As his sermon for the Easter Vigil makes plain, not even the Resurrection of Our Lord from the dead is capable of unmooring Francis’ thoughts from the temporal concerns of almighty mankind.
Commenting upon “Mary Magdalene and the other Mary” who went to Jesus’ tomb only to discover that He is risen, Francis saw fit to rattle off an all-too-familiar laundry list of social injustices:
“In their faces we can see reflected all those who, walking the streets of our cities, feel the pain of dire poverty, the sorrow born of exploitation and human trafficking. We can also see the faces of those who are greeted with contempt because they are immigrants, deprived of country, house and family. We see faces whose eyes bespeak loneliness and abandonment, because their hands are creased with wrinkles. Their faces mirror the faces of women, mothers, who weep as they see the lives of their children crushed by massive corruption that strips them of their rights and shatters their dreams.”
Poverty, exploitation, human trafficking, immigration, loneliness, abandonment, corruption…
Nowhere reflected in his sermon was even a modicum of concern for the supernatural ends for which man was created; much less any sense of the true significance of the Lord’s resurrection.
Francis went on to say:
“By daily acts of selfishness that crucify and then bury people’s hopes. By paralyzing and barren bureaucracies that stand in the way of change. In their grief, those two women reflect the faces of all those who, walking the streets of our cities, behold human dignity crucified.” [Emphasis added.]
How very clever; stealing words from the language of our Lord’s Passion for use as metaphorical expressions that seek to recast the meaning of Easter into the planks of a political platform; as if the Sacrifice of Christ is ordered toward nothing more than the elimination of social inequality.
I, for one, find this repulsive.
It sickens me in a way similar to those occasions when Barack Obama would cite Sacred Scripture; striking the image of a man treading on foreign soil, pretending to be a citizen, but only as a means to an end.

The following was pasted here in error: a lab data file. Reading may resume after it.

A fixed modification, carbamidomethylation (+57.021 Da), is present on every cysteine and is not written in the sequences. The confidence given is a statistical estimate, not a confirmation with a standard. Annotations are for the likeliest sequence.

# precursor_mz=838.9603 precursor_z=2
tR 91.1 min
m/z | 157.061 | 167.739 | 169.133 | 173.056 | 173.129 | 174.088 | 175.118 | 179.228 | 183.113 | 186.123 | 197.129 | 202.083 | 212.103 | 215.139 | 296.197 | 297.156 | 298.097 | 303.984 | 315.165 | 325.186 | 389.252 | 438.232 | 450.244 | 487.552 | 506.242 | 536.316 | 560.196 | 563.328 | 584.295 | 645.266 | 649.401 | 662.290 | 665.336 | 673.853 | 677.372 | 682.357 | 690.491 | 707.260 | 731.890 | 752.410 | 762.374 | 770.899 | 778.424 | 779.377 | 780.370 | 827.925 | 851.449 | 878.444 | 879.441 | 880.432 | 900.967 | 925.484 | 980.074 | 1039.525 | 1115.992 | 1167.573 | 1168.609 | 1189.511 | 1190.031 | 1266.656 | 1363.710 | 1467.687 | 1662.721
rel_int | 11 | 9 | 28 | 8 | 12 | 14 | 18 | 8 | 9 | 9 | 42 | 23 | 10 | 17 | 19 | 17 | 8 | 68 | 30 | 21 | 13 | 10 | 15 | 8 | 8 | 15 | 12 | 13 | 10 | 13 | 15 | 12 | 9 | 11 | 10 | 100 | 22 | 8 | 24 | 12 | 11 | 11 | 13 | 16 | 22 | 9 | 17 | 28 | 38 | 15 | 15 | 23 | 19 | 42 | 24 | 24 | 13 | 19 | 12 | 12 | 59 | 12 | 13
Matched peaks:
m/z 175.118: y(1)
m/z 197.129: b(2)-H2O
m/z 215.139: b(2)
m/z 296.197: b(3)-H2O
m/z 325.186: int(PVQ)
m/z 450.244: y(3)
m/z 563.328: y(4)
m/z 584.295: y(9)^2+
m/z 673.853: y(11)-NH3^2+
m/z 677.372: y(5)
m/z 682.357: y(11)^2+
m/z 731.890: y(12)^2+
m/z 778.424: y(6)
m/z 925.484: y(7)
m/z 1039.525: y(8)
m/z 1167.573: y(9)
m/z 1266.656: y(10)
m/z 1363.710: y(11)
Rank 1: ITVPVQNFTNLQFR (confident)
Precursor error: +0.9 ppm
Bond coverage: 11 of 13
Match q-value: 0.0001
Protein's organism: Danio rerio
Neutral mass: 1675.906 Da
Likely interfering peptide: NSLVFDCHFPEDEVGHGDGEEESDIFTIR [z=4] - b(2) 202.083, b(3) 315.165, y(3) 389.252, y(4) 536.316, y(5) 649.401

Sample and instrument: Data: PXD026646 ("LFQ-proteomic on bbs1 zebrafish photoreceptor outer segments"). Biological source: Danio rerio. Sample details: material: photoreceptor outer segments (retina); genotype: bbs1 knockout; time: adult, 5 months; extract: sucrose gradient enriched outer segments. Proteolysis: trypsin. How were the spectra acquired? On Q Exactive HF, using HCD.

That is not to say that Francis is altogether unconcerned with Church related matters.
On the contrary, he is deeply concerned about such things; albeit in the manner of a politician.
And so he took the occasion of the Easter vigil to campaign against the opposition party:
“When the High Priest and the religious leaders, in collusion with the Romans, believed that they could calculate everything, that the final word had been spoken and that it was up to them to apply it, God suddenly breaks in, upsets all the rules and offers new possibilities.”
Can there be any doubt that Francis was speaking not of the Pharisees of old, but rather of those in our day who take the Divine Law, the immutable doctrines of the Faith and the bi-millennial practice of the Church seriously; i.e., rigid Catholics like us who believe that “the final word” has indeed been spoken in precisely those matters that the false “god of surprises” (aka Jorge Bergoglio) seeks to upset in Amoris Laetitia?
Truly, with every passing day it seems that the mountain of evidence attesting to the utter lack of Catholic faith in this man somehow manages to grow larger.
As the title to this post suggests, Francis is nothing if not clear and consistent.